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Cangrejal Special Education and Health Project

People with disabilities make up one of the most disadvantaged sectors in society in Honduras, and they often lack the opportunities for special education or support they need in order to be successful within their communities. Un Mundo's Cangrejal Special Education and Health Project (CSEHP) addresses this problem by facilitating access to education and healthcare for children, youth and adults with cognitive, physical and learning challenges living throughout the communities of the Cangrejal River Valley in Northern Honduras. 

CSEHP is a localized program that is tailored to the needs of each individual. It is the only known program in Honduras where children with disabilities are integrated and supported within the public school and health systems, unlike the traditional exclusionary methods used throughout Honduras. It is the only program of its kind in Honduras, having been planned and implemented by and for the families of children with disabilities.

In addition to making it possible for over 20 students from the Cangrejal Valley to attend the Emilia D’ Cuire School for Special Education in the nearby city of La Ceiba for 5 years, the project has organized the Special Needs Association, a group of dedicated parents, teachers and other allies who are committed to ensuring that local individuals with special needs thrive.


The Cangrejal Special Education Project started as a pilot program in late 2008, after identifying many highly functional children and youth with disabilities such as cerebral palsy, Down’s syndrome, cognitive delays and microcephalia who were not attending school. In the Cangrejal region, schools have extremely limited resources, are often overcrowded, and lack the capacity to serve children with special needs or learning challenges.  Due to this educational gap, the Cangrejal Special Education Pilot Program was born in 2009, which initially allowed eight individuals ages 4-21 to attend  Emilia D’ Cuire School for Special Education.  During this pilot phase Un Mundo contracted a van to transport the students into the city each day, parents of the children taking turns supervising the children during their daily trip to school.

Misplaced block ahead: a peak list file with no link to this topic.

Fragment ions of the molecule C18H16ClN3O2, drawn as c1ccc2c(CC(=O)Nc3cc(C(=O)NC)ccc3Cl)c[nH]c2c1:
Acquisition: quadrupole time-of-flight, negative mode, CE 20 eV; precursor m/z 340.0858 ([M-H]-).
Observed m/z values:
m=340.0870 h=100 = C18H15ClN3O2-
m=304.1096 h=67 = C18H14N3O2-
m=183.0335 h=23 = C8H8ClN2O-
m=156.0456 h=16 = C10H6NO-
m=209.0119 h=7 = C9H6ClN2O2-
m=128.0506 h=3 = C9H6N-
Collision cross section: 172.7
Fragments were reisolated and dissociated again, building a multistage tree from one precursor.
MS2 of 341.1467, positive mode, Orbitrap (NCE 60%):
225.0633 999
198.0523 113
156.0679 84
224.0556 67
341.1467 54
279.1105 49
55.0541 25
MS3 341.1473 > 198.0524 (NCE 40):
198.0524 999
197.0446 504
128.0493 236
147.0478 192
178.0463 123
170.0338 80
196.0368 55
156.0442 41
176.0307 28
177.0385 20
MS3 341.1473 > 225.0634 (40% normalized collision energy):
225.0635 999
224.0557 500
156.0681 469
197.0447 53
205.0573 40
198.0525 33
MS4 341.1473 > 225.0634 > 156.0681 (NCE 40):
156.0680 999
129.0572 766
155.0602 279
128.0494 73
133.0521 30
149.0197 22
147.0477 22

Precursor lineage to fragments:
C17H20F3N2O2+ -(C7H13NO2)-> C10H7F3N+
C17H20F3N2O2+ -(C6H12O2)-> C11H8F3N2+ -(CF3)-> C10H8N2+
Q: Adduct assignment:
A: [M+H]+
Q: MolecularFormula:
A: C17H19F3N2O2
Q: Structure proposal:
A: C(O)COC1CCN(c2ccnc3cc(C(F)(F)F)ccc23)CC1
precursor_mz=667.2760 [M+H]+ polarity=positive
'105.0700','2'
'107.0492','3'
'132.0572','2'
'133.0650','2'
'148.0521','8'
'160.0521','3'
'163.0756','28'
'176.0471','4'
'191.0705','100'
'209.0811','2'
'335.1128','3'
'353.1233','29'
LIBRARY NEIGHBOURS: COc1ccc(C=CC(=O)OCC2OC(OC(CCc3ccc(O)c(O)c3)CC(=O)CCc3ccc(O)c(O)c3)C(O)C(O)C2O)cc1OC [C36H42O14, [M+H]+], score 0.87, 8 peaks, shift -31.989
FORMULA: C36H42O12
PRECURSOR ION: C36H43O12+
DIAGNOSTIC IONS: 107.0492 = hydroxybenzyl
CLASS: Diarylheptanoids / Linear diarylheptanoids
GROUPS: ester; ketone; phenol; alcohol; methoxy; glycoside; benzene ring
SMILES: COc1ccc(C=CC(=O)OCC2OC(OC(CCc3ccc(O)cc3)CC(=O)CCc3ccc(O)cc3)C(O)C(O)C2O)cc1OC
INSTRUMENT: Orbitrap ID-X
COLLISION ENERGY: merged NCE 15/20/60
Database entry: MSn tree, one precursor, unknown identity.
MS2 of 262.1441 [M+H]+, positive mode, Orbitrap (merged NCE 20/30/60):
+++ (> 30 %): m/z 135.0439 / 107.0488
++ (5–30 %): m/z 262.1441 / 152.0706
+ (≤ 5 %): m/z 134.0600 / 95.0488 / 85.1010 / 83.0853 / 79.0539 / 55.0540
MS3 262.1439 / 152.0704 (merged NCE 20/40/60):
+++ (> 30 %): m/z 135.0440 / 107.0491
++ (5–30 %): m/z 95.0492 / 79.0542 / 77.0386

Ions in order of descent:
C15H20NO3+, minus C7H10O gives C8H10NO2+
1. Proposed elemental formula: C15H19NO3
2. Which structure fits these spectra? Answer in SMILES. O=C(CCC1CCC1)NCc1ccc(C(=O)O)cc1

The success of the pilot program encouraged us to continue expanding the program, and in late 2009 and early 2010 we received a grant from The May and Stanley Smith Charitable Trust and the SG Foundation, allowing our program to grow substantially.  These funds allowed us to purchase a 15-passanger vehicle to transport our students and to hire two local full-time staff members, making it possible to enroll four new students at Emilia D’Cuire in 2010 in addition to the original eight.  We were also able to expand the parent committee that had formed during the pilot program—a group composed of fathers and mothers of children in the special-education program.


This past year the committee of parents elected a Board of Directors among themselves, whose leaders are responsible for managing money, planning monthly meetings, and identifying prospective students for the program. Un Mundo and the parents meet monthly to assess the progress of the children, report on spending and to learn more about disabilities through workshops and discussions.  The group is currently working to gain legal status as a formal Honduran entity, which will allow them to generate future funding and will ensure that all project capital, such as the vehicle, will continue to be used for their original purposes. The parent committee’s growing sense of leadership over the past two years has inspired our hopes that the CSEP will one day operate independently of Un Mundo, and will continue to increase understanding and compassion for individuals living with mental and physical challenges within the Cangrejal Valley.


The parent committee is the core of our efforts, developed precisely to address the long-term sustainability of our program. Transporting children in the Cangrejal Valley, some who live over two hours away from the special-needs school in La Ceiba, is not the most effective long-term solution given the distance and the carrying capacity at the school.   Therefore, the parent committee has been working with our staff, a team of occupational therapists, student researchers, and the teachers at Emilia D’Cuire to outline a plan for building a health and special-education program in the Cangrejal Valley itself.  For now though, as our committee builds, and as the understanding of the benefits of special education spreads in our rural area, we feel that our partnership with Emilia D’ Cuire is a pertinent current solution.




  • Continue to assist the attendance of 15 students at Emilia D Cuire School for Special Education
  • Continue monthly field trips with participating students
  • Fully develop the parents board of directors (by-laws, roles, group structure)
  • Develop parent committee vision and mission for project
  • Facilitate parent committee to identify location and land for local project
  • Facilitate parent committee to design programming details for local project
  • Facilitate parent committee to design infrastructural outline of committee plans
  • Support parent committee to develop project budgets


  • Assist with the attendance of current 20-30 students at school for special education
  • Obtain legal recognition by state for parent association
  • Support parent committee to compile complete project proposal
  • Identify with parent committee funding partners
  • Work with parent committee to solicit potential funders


  • Break-ground on local Cangrejal project
  • Assist with the attendance of current 20-30 students at school for special education


  • Inaugurate completed local school/clinic serving 100 individuals in the Cangrejal Valley